TITLE: AMERICAN DAD! - VOLUME 6
Release Date: April 19, 2011 (20th Century Fox Home Entertainment)
Color / 2009-2010
Number of Discs: 3
Number of Episodes: 18
Running Time: 396 minutes
Running Time of Features: approx. 30 minutes
Subtitles and Captioning: English, Spanish, and French Subtitles; Closed-Captioned
Special Features: Deleted Scenes; Commentaries (six episodes); Uncensored Video and Audio; Special Featurettes for "Rapture's Delight"; "American Dad Honor Four-Legged Friends" Featurette
The Smith family is back again! CIA operative Stan Smith will stop at nothing to keep America safe for him, his family, and all other patriots (which, in his definition, is anybody who has the same conservative political agenda that he holds). In Volume 6, you get every episode from the fifth season of the series (that's right, even though it is called a "volume," it is actually an entire season this time!) in a three disc collection, along with plenty of bonus features. So turn down your terror threat level for a few moments to get to know this American dad!
The season kicks off with "In Country... Club," where a war re-enactment leaves Steve with an experience that only a traumatized Vietnam vet could have. Ricardo Montalbán (in perhaps his last ever role) plays a general who is killed by eating a corndog (and Stan isn't exactly innocent) in "Move Over Isla Island." Steve and Roger cause chaos when the family leaves home in "Home Adrone." In "Brains, Brains and Automobiles," Stan will do whatever it takes to keep Francine. Steve becomes the "man of the house" when Stan lands in prison in "Man in the Moonbounce." In "Shallow Vows," Francine decides to test Stan's love for her by getting fat... very fat.
Stan becomes addicted to Hayley's favorite band (My Morning Jacket) and begins to change, a lot, in "My Morning Straitjacket." In "G-String Circus," Stan's latest business venture (a dry-cleaning shop with strippers) doesn't quite work out. Will Forte, Paget Brewster, Andy Samberg, and Martin Mull all guest star as it's the end of the world--maybe--in "Rapture's Delight." Stan will do whatever it takes to keep his SUV in "Don't Look a Smith Horse in the Mouth." Look for Donald Faison in this episode as... Turk? Yes! In "A Jones for a Smith," Francine is sentenced to community service after a DUI arrest, but in the meantime, Stan is becoming addicted to cocaine! Stan's half-hearted Valentine's gift causes trouble from the future in "May the Best Stan Win."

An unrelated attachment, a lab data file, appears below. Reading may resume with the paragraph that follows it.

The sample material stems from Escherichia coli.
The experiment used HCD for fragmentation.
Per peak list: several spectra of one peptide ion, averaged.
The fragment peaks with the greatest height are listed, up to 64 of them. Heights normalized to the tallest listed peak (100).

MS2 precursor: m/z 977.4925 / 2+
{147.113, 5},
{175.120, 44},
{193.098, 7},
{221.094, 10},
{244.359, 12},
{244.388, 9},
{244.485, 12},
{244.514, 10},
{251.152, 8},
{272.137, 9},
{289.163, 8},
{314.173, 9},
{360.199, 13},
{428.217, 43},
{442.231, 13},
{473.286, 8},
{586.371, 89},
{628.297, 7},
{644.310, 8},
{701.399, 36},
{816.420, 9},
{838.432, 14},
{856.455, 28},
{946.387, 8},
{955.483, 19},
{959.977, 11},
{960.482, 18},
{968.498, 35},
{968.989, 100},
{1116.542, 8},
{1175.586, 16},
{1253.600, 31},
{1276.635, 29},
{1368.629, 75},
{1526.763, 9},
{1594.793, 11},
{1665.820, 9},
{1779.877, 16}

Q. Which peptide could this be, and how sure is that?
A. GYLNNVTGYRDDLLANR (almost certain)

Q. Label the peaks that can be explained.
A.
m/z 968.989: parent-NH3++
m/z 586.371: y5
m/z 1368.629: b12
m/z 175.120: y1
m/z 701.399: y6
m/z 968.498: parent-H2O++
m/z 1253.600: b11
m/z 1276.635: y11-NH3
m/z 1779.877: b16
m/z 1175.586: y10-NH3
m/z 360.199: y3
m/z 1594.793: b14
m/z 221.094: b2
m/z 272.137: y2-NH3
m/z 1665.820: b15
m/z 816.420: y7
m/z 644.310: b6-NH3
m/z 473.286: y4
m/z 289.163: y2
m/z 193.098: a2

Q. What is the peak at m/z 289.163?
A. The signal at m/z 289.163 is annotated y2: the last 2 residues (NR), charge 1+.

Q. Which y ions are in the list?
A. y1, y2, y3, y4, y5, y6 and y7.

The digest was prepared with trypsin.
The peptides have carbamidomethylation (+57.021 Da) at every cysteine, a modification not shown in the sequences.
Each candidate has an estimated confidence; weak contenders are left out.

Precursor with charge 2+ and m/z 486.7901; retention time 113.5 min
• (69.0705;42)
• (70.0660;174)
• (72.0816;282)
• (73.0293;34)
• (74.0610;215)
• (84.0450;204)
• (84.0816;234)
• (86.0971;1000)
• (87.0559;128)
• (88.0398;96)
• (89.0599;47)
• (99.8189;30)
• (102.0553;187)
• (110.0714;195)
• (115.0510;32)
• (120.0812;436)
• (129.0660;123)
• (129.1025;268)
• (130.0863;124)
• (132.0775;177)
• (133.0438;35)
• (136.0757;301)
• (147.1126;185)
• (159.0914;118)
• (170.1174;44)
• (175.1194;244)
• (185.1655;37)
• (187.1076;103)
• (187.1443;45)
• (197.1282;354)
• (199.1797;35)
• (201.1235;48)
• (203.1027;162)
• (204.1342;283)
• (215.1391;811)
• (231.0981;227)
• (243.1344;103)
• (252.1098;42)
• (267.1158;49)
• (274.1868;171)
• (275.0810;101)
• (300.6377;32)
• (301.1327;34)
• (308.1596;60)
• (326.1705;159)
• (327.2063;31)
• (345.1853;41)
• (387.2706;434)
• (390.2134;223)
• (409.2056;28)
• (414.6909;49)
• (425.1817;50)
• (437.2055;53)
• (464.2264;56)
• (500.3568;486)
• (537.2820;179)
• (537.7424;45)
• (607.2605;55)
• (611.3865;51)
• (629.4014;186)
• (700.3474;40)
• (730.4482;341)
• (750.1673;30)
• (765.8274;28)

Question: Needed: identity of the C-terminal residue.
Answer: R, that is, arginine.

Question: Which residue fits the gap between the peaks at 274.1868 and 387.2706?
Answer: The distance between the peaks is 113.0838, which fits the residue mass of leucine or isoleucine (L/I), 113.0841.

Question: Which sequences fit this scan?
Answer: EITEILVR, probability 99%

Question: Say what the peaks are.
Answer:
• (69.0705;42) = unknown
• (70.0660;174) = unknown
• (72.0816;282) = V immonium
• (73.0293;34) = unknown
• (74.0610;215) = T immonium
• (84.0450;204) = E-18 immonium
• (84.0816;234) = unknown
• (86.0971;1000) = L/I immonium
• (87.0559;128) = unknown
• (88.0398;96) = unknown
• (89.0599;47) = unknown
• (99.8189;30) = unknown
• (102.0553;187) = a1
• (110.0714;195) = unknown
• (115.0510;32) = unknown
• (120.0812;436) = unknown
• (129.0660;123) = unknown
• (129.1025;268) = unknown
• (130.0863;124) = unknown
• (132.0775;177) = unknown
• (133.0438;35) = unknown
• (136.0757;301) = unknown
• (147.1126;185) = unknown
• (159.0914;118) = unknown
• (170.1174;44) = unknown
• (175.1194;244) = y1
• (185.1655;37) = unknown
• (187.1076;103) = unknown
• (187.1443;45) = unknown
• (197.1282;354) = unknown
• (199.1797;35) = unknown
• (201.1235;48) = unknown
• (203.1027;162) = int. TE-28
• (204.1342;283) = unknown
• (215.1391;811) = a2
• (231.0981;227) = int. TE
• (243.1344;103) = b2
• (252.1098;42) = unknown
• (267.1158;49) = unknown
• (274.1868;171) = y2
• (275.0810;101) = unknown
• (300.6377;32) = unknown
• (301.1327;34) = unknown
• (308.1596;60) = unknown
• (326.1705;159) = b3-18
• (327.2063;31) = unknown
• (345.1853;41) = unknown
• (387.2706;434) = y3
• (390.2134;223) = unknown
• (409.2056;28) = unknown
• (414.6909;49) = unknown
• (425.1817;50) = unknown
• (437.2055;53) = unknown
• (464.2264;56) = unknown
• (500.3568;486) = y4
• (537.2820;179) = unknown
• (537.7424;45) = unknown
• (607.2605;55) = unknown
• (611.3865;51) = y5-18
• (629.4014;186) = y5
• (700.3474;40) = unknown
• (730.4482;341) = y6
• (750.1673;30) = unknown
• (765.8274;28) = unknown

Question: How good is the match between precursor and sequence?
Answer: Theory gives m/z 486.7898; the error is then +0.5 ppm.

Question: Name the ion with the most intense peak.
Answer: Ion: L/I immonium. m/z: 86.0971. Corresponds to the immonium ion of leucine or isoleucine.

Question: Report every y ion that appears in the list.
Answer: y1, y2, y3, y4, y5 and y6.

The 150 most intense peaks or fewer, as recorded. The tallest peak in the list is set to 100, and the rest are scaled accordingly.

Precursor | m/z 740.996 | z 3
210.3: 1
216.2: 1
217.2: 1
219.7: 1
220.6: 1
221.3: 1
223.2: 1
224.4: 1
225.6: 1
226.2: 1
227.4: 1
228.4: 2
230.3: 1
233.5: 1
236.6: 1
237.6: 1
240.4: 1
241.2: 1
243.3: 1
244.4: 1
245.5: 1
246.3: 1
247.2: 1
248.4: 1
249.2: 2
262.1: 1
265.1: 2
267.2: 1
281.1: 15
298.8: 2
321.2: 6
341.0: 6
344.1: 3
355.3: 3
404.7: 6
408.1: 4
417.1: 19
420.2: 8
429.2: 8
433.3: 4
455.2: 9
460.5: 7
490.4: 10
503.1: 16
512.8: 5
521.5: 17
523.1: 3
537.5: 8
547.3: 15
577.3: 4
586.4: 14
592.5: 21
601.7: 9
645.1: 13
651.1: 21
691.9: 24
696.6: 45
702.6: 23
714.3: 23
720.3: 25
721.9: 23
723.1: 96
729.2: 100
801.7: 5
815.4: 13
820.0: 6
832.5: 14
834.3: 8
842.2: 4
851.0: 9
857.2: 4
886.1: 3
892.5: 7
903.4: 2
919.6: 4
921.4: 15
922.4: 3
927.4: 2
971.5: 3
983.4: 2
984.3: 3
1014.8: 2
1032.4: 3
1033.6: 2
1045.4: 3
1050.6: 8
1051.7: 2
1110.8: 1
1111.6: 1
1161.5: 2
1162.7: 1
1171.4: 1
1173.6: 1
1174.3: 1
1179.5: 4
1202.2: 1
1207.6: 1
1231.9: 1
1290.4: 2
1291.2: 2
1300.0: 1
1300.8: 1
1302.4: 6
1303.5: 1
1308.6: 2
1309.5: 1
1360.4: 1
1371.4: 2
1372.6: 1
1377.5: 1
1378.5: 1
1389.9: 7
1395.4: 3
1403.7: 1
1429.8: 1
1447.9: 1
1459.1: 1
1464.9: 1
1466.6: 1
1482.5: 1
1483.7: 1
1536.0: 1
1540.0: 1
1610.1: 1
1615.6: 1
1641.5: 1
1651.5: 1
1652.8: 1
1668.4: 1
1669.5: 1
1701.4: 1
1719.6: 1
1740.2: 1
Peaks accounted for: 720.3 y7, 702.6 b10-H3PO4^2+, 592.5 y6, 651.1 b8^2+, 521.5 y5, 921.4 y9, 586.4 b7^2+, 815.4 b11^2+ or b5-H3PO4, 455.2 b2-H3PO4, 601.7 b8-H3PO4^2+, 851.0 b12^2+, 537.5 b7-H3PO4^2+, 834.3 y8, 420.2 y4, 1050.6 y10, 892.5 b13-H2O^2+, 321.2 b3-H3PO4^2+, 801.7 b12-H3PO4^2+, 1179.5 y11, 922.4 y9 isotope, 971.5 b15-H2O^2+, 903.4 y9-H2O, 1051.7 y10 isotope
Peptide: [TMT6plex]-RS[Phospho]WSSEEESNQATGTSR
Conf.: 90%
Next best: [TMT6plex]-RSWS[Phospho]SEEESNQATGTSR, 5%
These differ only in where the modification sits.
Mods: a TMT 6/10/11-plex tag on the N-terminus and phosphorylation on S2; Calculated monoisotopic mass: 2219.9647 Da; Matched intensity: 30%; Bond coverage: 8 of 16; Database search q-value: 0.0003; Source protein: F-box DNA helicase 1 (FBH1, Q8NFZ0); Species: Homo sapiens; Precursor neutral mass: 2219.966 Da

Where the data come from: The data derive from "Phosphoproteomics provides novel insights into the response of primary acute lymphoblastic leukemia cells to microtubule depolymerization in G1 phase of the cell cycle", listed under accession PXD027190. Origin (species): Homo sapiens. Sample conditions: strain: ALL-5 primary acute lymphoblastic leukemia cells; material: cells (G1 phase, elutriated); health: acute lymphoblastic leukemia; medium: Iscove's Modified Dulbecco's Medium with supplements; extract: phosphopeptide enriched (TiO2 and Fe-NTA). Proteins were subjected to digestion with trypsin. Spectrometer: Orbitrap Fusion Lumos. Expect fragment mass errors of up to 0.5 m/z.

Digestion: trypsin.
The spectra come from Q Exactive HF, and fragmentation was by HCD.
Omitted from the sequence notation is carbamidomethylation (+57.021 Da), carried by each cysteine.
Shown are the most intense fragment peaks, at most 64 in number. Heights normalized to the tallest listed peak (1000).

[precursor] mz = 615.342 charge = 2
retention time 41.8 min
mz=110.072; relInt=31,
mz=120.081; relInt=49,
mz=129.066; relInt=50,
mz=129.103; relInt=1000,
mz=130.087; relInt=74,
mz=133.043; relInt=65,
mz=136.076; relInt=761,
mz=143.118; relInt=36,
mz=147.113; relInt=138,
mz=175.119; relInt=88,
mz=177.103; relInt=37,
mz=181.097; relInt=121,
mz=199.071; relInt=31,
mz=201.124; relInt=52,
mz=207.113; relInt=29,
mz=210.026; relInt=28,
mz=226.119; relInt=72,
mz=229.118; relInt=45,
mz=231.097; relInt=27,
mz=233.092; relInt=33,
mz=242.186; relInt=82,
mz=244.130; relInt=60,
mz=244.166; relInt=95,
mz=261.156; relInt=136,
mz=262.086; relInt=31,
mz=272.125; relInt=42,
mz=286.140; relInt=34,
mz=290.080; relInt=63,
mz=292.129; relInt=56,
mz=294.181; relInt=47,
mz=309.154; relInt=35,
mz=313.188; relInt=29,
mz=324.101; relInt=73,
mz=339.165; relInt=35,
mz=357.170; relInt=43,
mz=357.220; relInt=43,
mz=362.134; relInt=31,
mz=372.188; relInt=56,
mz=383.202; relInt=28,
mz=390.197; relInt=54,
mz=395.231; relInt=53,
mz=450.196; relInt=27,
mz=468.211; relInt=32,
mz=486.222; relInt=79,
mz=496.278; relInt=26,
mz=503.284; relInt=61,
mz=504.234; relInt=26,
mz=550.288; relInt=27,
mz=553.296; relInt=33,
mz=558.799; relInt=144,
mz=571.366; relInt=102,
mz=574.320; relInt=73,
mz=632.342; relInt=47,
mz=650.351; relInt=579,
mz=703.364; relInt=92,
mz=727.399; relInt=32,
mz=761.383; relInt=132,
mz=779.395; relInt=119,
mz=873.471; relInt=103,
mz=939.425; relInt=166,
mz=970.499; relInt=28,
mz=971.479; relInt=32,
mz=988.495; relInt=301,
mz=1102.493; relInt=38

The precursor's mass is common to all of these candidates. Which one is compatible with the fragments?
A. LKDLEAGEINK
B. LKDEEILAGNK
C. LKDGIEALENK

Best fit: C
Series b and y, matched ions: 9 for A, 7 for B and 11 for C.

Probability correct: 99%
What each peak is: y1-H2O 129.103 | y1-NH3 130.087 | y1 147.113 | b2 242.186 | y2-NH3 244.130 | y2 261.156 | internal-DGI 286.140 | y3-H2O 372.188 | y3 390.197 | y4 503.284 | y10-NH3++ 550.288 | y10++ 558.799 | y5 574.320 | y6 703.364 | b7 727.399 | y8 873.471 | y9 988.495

Roger is an Olympic gold medalist from the 80s (but he cheated) in "Return of the Bling," and Stan wants him to return his medal. In "Cops and Roger," Roger becomes perhaps the first alien cop. Roger ends up kissing Francine after doing some wine-tasting in "Merlot Down Dirty Shame." Stan is determined to toughen up Steve when he faces a bully in "Bully for Steve." In "An Incident at Owl Creek," Stan has a little accident at the pool that will embarrass him forever. Finally, the season ends with "The Great Space Roaster," where a birthday comedy roast for Roger upsets him so much that he wants to kill the family!
The episodes are not only unedited, but also uncensored from their original broadcasts. But as was the case with the previous sets, you can optionally view the episodes as they originally aired on Fox, with the censorship intact. Runtimes are as follows:
1. "In Country... Club" (21:52)
2. "Moon Over Isla Island" (21:54)
3. "Home Adrone" (21:55)
4. "Brains, Brains and Automobiles" (21:56)
5. "The Man in the Moonbounce" (21:56)
6. "Shallow Vows" (21:54)
7. "My Morning Straitjacket" (21:55)
8. "G-String Circus" (21:50)
9. "Rapture's Delight" (22:27)
10. "Don't Look a Smith Horse in the Mouth" (21:48)
11. "A Jones for a Smith" (21:53)
12. "May the Best Stan Win" (21:53)
13. "Return of the Bling" (21:53)
14. "Cops and Roger" (21:53)
15. "Merlot Down Dirty Shame" (21:53)
16. "Bully for Steve" (21:53)
17. "An Incident at Owl Creek" (21:53)
18. "The Great Space Roaster" (21:53)
Like most other Fox DVDs that have been released lately, the packaging is a rather lackluster Viva-case. Other companies have made this work well, but Fox has really gotten somewhat lazy in their use of these packages by using those annoying cases with the recycling logo cutouts and no episode descriptions, at all. And, like the previous two sets, there is no cardboard sleeve either. It just makes the set look and feel much cheaper than it is actually worth. The cover art has a snapshot of the entire family in what appears to be a police lineup, and the back has a picture of Stan and Francine flying through the air, along with the basic information about the season. Each disc contains five episodes, with a picture of Stan on Disc 1, Roger on Disc 2, and Steve on Disc 3.
Menu Design and Navigation:
The menus on the set are along the same lines as the other American Dad! (and Family Guy too, for that matter) sets, with a main menu showing clips from various episodes, with all of the episodes listed below the video, along with a Play All and Extras option. An instrumental version of the theme song plays in the background. Upon selecting an episode, you get a menu which features a photo from the episode, with options of Play Episode, Scene Selection, Language Selection, Extras, and Disc Main Menu. You'll find any episode related special features on the Extras option for that episode, and you'll find all other extras (including deleted scenes from all of the episodes on a given disc) on the Extras menu. There are six chapters placed in each episode, at all of the appropriate places.